The 3rd U.S. Circuit Court of Appeals also concluded that school officials didn't prove the bracelets were disruptive.
"Because the bracelets here are not plainly lewd and because they comment on a social issue, they may not be categorically banned," Judge D. Brooks Smith wrote in the 9-5 decision.
The ruling is a victory for two Easton Area School District girls who challenged the school rule in 2010 with help from the American Civil Liberties Union. Easton is one of several school districts around the country to ban the bracelets, which are distributed by the non-profit Keep A Breast Foundation of Carlsbad, Calif.
ACLU lawyer Mary Catherine Roper said the ruling supports the rights of students to discuss important topics.
"It explicitly says school children talk about important things, and when they (do) ... that's the kind of speech we want to protect and promote," Roper said.
The teens, Brianna Hawk and Kayla Martinez, testified that they merely hoped to promote awareness of the disease at their middle school. They filed suit when they were suspended for defying the ban on their school's Breast Cancer Awareness Day.
In their dissent Monday, the five judges said the majority had wrongly reasoned that schools cannot limit student speech involving social commentary, even if it "could reasonably be deemed lewd, vulgar, plainly offensive, or constituting sexual innuendo."
The school district kept the litigation alive, appealing when a lower court judge ruled for the girls. District solicitor John Freund complained that Smith's ruling leaves schools with little guidance about where they can draw the line.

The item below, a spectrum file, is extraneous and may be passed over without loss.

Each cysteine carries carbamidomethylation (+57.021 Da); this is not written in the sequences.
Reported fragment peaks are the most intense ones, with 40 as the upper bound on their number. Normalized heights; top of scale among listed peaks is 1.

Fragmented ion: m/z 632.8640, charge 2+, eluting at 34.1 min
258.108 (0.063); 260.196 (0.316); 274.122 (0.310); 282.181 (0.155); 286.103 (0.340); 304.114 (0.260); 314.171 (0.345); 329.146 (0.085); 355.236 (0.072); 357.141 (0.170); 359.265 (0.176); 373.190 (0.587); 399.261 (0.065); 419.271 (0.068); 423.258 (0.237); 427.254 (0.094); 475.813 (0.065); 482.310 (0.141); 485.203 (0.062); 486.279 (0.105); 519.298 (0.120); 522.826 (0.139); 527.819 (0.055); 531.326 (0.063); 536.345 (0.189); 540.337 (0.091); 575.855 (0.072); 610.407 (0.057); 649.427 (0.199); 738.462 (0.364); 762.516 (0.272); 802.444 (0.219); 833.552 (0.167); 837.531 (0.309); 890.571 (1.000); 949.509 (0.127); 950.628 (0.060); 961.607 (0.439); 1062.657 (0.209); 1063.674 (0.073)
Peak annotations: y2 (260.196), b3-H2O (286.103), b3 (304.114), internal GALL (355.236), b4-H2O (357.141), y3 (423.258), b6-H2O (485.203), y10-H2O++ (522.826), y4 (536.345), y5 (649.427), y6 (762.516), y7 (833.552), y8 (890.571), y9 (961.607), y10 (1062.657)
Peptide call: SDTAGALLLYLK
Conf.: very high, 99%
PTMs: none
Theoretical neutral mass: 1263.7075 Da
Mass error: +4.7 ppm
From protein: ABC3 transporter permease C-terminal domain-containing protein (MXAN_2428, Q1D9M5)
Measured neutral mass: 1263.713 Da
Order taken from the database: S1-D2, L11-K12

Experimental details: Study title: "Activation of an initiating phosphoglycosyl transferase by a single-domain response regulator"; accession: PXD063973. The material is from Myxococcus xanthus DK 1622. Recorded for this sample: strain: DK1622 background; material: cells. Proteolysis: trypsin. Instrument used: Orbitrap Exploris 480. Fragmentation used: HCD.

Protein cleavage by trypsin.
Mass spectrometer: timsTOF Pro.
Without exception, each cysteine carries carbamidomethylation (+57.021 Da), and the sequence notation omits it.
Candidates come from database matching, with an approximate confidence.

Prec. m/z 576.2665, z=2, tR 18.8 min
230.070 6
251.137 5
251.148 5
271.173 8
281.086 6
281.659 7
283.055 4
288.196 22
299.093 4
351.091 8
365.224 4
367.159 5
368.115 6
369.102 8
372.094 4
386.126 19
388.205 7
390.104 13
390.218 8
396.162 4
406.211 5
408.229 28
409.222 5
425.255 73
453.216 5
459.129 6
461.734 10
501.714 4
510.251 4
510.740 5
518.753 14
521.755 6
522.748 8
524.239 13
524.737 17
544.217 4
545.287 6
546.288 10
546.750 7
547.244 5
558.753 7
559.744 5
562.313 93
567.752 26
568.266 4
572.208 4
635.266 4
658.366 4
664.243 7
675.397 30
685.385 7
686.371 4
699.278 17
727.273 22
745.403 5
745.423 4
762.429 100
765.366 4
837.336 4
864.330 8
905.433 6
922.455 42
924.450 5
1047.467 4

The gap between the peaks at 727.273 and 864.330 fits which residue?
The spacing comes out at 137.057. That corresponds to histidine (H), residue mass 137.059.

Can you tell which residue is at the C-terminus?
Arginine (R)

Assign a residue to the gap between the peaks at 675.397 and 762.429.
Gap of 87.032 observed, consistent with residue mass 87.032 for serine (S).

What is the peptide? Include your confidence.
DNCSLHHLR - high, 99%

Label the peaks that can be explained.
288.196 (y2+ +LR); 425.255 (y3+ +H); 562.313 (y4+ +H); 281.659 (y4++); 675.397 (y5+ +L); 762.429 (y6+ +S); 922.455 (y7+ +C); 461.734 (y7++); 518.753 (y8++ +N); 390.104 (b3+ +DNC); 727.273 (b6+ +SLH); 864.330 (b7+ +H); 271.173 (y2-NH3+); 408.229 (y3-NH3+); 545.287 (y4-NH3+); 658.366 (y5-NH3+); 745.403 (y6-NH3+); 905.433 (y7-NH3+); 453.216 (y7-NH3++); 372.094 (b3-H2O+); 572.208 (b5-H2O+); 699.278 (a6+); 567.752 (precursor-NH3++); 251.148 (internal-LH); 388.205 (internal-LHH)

"The majority, in the 74-page opinion, leaves school districts in the lurch as to which standards to apply when increasingly aggressive double-entendres come into school in the guise of some social or political cause," he said.
Easton officials have 90 days to decide whether to appeal to the U.S. Supreme Court. Freund did not expect a quick decision, and questioned whether any one district has the duty "to make constitutional law for everyone else" in an era of budget constraints.
He believes the bracelets have a sexual undertone that invites disruption in the classroom.
"Middle school is a witch's brew of hormones and curiosity," Freund argued in previous court sessions, when he called the bracelets "cause-based marketing energized by sexual double-entendres."
The full appeals court elected to hear the school district's appeal in February rather than leave it to a three-judge panel. During those arguments, Judge Dolores Sloviter said she did not see the slogan as sexual, and told the packed courtroom that she had once lost a colleague on the court to breast cancer.